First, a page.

geometric contextgauge groupstabilizer subgrouplocal model spacelocal geometryglobal geometrydifferential cohomologyfirst order formulation of gravity
differential geometryLie group/algebraic group $G$subgroup (monomorphism) $H \hookrightarrow G$quotient (“coset space”) $G/H$Klein geometryCartan geometryCartan connection
examplesEuclidean group $Iso(d)$rotation group $O(d)$Cartesian space $\mathbb{R}^d$Euclidean geometryRiemannian geometryaffine connectionEuclidean gravity
Poincaré group $Iso(d-1,1)$Lorentz group $O(d-1,1)$Minkowski spacetime $\mathbb{R}^{d-1,1}$Lorentzian geometrypseudo-Riemannian geometryspin connectionEinstein gravity
anti de Sitter group $O(d-1,2)$$O(d-1,1)$anti de Sitter spacetime $AdS^d$AdS gravity
de Sitter group $O(d,1)$$O(d-1,1)$de Sitter spacetime $dS^d$deSitter gravity
linear algebraic groupparabolic subgroup/Borel subgroupflag varietyparabolic geometry
conformal group $O(d,t+1)$conformal parabolic subgroupMöbius space $S^{d,t}$conformal geometryconformal connectionconformal gravity
supergeometrysuper Lie group $G$subgroup (monomorphism) $H \hookrightarrow G$quotient (“coset space”) $G/H$super Klein geometrysuper Cartan geometryCartan superconnection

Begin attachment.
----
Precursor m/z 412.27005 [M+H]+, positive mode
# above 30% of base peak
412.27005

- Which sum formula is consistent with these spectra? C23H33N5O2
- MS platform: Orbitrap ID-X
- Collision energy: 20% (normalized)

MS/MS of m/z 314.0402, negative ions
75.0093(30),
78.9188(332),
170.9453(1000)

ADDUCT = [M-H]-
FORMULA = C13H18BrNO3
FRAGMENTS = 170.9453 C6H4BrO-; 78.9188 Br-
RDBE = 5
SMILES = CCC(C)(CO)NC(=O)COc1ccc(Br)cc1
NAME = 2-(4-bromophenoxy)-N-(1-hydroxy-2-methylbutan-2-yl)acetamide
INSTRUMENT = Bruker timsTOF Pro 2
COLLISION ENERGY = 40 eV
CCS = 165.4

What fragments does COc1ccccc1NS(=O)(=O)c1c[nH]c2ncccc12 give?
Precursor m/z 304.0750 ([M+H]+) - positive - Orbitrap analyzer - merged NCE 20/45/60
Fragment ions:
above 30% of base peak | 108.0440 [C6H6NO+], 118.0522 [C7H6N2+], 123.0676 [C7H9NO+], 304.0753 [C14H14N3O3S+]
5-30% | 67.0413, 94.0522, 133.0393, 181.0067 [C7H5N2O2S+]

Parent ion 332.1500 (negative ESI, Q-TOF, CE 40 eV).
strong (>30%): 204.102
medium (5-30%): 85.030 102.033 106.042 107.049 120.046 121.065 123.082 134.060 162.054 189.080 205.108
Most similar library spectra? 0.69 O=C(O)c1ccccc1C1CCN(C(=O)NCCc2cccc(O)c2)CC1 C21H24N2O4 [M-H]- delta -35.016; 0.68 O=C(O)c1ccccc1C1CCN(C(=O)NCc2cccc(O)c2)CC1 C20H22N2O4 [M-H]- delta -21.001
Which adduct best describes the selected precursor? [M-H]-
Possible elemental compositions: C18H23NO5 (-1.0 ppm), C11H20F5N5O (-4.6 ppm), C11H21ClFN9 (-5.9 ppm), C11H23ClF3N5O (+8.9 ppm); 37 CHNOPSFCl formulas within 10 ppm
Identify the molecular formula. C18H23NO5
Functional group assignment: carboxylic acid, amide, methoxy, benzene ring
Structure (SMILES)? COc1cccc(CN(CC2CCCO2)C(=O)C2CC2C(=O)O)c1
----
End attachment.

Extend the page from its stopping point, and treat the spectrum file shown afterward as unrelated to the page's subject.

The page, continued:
examplessuper Poincaré groupspin groupsuper Minkowski spacetime $\mathbb{R}^{d-1,1\vert N}$Lorentzian supergeometrysupergeometrysuperconnectionsupergravity
super anti de Sitter groupsuper anti de Sitter spacetime
higher differential geometrysmooth 2-group $G$2-monomorphism $H \to G$homotopy quotient $G//H$Klein 2-geometryCartan 2-geometry
cohesive ∞-group∞-monomorphism (i.e. any homomorphism) $H \to G$homotopy quotient $G//H$ of ∞-actionhigher Klein geometryhigher Cartan geometryhigher Cartan connection
examplesextended super Minkowski spacetimeextended supergeometryhigher supergravity: type II, heterotic, 11d

Last revised on February 27, 2015 at 14:57:03. See the history of this page for a list of all contributions to it.